Rebuilding Peace: 48 Hours in Mostar, Bosnia and Herzegovina
19 December, 2017
As you meander through the Bosnian countryside along the winding road to Mostar, it's hard to believe that just over 20 years ago this unassumingly beautiful place was the scene of one of the most vicious, embittered civil wars in history. On approach to the ancient metropolis, wizened trees, half-built houses and buildings ravaged by the scars of war flank the thoroughfare, silent witnesses to the destruction wrought during the siege of 1993.
Rounding the bend towards the old town centre I caught my first glimpse of the Neretva, the jade green river which splits Mostar into east and west and divided Bosniak from Croat in the darkest days of the city's history. Edging our Ford Fiesta cautiously around the narrow streets, young men in high-vis jackets gesticulated widely on every corner, vying for our custom by signalling towards the bright red "P" stuck to their front. Parking is big business in Mostar.
Haggard, weather-beaten old women dotted the side of the pavements, perching precariously on wooden stools and smoking like chimneys. With thanks to our GPS, we arrived at our hotel at the end of the Old Bazaar in the heart of historic Mostar early on a Friday afternoon with the heat of the late August sun still heavy in the air.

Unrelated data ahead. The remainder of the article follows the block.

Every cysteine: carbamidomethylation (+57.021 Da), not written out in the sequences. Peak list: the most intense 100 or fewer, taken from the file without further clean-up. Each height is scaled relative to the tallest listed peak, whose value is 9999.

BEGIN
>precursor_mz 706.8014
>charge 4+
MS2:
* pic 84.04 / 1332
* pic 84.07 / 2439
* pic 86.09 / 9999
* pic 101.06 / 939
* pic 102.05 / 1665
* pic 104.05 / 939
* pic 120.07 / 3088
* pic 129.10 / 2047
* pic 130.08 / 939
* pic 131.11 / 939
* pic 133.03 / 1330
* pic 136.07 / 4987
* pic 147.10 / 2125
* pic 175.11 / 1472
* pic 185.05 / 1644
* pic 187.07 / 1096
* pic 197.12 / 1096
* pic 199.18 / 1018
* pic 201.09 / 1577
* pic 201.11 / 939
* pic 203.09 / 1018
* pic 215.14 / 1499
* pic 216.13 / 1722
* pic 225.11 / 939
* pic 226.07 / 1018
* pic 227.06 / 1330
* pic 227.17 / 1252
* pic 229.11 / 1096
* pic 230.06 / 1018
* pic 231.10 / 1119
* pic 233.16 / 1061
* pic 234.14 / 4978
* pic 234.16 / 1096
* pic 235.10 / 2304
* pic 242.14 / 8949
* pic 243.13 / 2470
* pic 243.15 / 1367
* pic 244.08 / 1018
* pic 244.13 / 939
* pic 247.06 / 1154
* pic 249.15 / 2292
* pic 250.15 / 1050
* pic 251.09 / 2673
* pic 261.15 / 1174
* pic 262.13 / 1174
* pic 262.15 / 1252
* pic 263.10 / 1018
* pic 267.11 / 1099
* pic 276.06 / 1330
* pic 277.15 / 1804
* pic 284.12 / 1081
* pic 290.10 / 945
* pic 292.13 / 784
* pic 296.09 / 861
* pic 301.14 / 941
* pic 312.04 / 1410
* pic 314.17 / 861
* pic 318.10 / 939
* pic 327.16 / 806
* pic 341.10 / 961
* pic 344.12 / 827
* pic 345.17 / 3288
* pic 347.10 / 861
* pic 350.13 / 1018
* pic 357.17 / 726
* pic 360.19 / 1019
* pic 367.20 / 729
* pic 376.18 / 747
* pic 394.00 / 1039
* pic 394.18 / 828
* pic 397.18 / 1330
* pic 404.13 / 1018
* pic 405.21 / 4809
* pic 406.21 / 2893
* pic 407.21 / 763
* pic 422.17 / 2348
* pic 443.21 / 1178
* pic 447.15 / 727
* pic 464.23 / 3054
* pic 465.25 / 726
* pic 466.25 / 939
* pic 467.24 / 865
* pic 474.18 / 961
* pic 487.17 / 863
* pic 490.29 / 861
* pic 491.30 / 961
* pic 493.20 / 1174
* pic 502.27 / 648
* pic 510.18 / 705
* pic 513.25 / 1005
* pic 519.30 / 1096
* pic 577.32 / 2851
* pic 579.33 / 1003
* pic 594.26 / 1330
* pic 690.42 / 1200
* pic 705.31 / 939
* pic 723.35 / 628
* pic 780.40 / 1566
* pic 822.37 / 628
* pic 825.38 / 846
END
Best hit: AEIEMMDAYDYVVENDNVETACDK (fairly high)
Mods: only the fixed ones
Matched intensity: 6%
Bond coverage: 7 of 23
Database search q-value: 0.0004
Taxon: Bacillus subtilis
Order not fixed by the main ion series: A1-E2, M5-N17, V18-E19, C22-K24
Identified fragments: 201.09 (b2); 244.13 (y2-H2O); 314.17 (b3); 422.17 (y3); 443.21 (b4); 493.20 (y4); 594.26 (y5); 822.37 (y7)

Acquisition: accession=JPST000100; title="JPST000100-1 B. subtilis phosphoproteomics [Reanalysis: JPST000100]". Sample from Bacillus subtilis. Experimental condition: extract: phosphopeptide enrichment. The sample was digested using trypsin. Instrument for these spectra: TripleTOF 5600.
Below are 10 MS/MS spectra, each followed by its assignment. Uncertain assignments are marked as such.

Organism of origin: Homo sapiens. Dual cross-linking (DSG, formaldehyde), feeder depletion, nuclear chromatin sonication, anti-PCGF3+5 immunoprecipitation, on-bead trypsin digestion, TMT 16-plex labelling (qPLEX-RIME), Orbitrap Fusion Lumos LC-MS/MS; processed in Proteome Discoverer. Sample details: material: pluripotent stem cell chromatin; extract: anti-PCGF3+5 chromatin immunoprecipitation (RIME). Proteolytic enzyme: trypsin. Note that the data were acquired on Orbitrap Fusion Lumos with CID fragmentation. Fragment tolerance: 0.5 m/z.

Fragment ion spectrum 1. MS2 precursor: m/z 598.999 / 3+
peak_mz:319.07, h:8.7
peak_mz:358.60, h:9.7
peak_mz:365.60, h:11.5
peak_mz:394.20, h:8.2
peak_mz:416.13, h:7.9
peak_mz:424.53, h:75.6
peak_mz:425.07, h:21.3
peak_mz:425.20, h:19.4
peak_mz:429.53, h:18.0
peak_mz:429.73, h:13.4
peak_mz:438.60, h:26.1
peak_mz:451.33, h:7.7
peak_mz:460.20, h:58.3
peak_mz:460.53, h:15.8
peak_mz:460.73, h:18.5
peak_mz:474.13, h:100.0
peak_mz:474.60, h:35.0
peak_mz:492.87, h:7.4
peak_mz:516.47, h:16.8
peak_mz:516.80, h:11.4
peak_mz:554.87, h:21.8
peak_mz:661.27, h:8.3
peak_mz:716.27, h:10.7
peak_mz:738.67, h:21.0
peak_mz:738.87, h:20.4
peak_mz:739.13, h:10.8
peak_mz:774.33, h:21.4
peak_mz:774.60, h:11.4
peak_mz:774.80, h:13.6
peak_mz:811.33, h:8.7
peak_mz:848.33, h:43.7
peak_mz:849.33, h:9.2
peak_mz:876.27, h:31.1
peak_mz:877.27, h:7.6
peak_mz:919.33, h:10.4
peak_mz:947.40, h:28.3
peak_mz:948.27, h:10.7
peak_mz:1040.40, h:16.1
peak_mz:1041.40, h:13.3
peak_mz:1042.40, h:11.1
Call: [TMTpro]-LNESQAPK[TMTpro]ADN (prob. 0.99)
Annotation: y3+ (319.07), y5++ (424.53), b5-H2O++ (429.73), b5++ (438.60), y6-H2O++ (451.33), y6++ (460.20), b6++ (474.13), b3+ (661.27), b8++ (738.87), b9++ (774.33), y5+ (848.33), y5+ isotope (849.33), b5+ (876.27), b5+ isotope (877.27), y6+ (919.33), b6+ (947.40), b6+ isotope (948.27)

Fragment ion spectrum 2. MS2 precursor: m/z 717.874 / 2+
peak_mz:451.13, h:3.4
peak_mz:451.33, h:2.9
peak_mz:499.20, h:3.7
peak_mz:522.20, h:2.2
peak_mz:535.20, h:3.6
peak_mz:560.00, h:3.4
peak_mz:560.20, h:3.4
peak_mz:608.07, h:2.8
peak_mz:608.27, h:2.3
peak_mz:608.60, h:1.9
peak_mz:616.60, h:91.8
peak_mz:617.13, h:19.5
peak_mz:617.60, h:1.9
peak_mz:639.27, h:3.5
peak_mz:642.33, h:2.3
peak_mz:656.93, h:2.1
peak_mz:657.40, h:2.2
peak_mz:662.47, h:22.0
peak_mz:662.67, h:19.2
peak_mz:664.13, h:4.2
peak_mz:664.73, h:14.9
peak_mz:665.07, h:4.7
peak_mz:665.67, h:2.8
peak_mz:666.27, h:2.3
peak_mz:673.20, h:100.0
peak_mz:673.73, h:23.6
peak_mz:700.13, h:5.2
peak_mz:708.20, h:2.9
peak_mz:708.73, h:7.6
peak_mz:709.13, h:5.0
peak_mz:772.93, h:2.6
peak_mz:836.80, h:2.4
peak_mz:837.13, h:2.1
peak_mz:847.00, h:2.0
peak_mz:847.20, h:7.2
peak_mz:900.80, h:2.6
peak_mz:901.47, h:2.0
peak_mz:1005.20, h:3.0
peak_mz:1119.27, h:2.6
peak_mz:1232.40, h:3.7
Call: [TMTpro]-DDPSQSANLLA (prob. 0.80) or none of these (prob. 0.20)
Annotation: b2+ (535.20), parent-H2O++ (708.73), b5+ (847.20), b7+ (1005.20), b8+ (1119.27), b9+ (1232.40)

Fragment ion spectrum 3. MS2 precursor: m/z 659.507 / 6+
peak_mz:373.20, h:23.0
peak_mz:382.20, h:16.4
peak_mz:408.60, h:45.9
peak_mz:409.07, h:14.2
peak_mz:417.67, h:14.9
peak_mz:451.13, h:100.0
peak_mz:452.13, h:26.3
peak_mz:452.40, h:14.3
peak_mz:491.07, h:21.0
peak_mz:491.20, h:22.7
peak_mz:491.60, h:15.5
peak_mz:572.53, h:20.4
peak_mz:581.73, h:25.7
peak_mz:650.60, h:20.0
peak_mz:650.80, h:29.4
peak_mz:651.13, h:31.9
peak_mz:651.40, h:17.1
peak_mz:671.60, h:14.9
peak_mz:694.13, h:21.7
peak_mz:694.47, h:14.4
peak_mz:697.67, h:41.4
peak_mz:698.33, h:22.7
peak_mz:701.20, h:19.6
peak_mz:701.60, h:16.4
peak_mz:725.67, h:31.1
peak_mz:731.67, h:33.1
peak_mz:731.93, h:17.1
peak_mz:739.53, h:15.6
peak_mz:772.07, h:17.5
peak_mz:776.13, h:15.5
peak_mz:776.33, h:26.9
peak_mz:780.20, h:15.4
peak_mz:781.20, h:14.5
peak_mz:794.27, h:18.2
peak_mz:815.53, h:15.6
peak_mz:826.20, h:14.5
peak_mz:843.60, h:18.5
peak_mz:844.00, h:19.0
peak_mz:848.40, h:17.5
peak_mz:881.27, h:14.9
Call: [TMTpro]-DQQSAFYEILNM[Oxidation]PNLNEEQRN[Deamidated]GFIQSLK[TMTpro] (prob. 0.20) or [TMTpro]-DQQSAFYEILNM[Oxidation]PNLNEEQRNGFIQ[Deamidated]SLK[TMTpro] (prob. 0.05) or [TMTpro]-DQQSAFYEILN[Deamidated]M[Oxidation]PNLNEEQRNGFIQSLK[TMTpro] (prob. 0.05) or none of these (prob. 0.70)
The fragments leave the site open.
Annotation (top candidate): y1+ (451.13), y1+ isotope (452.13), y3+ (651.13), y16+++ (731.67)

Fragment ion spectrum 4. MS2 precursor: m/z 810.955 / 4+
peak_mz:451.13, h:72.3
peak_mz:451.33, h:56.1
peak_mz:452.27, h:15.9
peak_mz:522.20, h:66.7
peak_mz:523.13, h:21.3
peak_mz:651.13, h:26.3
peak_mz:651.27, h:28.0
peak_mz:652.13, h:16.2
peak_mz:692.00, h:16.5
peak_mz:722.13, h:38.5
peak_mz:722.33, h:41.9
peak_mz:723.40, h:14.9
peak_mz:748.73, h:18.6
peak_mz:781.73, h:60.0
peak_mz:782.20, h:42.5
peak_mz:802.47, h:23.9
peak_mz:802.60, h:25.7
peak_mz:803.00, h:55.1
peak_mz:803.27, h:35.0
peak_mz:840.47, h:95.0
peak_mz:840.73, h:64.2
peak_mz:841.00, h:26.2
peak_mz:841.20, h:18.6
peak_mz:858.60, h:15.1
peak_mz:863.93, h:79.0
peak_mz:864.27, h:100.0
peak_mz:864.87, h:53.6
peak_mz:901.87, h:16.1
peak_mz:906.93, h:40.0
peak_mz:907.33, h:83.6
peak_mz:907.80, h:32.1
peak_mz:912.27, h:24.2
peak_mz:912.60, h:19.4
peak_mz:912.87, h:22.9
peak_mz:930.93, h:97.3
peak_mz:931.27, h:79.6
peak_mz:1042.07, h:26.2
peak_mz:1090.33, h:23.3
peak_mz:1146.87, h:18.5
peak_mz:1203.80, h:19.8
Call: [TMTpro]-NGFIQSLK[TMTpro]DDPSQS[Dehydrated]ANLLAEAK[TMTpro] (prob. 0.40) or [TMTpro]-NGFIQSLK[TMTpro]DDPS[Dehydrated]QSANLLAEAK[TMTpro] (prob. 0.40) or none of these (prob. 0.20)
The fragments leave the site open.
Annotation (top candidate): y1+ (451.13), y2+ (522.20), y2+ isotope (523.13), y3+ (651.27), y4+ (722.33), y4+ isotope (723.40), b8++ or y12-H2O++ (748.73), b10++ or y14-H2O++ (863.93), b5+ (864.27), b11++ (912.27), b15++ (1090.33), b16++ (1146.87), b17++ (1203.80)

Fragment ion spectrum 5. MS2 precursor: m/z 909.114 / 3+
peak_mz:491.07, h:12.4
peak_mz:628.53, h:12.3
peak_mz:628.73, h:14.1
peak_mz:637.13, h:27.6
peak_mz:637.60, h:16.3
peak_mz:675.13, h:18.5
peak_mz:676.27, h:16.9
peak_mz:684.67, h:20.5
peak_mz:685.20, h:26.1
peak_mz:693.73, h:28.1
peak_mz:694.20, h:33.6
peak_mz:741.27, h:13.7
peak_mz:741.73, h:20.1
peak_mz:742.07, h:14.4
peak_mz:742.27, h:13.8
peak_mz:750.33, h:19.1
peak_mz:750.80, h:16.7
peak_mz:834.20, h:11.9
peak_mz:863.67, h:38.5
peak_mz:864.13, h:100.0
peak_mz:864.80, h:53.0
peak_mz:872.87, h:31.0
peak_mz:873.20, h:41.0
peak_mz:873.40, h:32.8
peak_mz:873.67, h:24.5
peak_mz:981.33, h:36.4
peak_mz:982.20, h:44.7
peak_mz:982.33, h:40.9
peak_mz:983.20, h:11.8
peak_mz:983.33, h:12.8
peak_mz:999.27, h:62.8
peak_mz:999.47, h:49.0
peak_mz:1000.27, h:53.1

Ambling down the treacherously uneven cobbled streets of the Bazaar, enchanting, nasal music emanates from one shop door to the next, blending together to create a syncopated cacophony of mystic eastern sound. Underfoot, the cobblestones are curiously slippery, akin to walking on a bed of writhing eels, throwing balance into disarray. With shop vendors energetically touting vibrant fuchsia and rich, royal blue fabrics on either side of us, each promising a better price than the ones before, we wound our way towards the pièce de résistance - Stari Most.
When the bridge was commissioned in 1567, the architect was charged under pain of death to make it the widest man made arch on earth. Legend has it that the construction was held together with egg protein and metal pins, and as the scaffolding was removed, the engineer was preparing for his own funeral. But against all odds, the bridge held and remained intact until it was blown up in 1993.
The worst atrocities of the Bosnian war took place that same year, the year I was born. From the very first time I read about the Bosnian conflict as a young girl, I carried with me the dream that one day I would visit this place, steeped in chequered history, where the residents are committed to ensuring that this inhumanity never happens again. Crossing Stari Most for the first time, I was arrested by the palpable tranquillity hanging in the air, the diverse multiculturalism of the tourists and, most of all, by the words etched into a corner stone on the bridge's eastern side: Don't Forget 1993.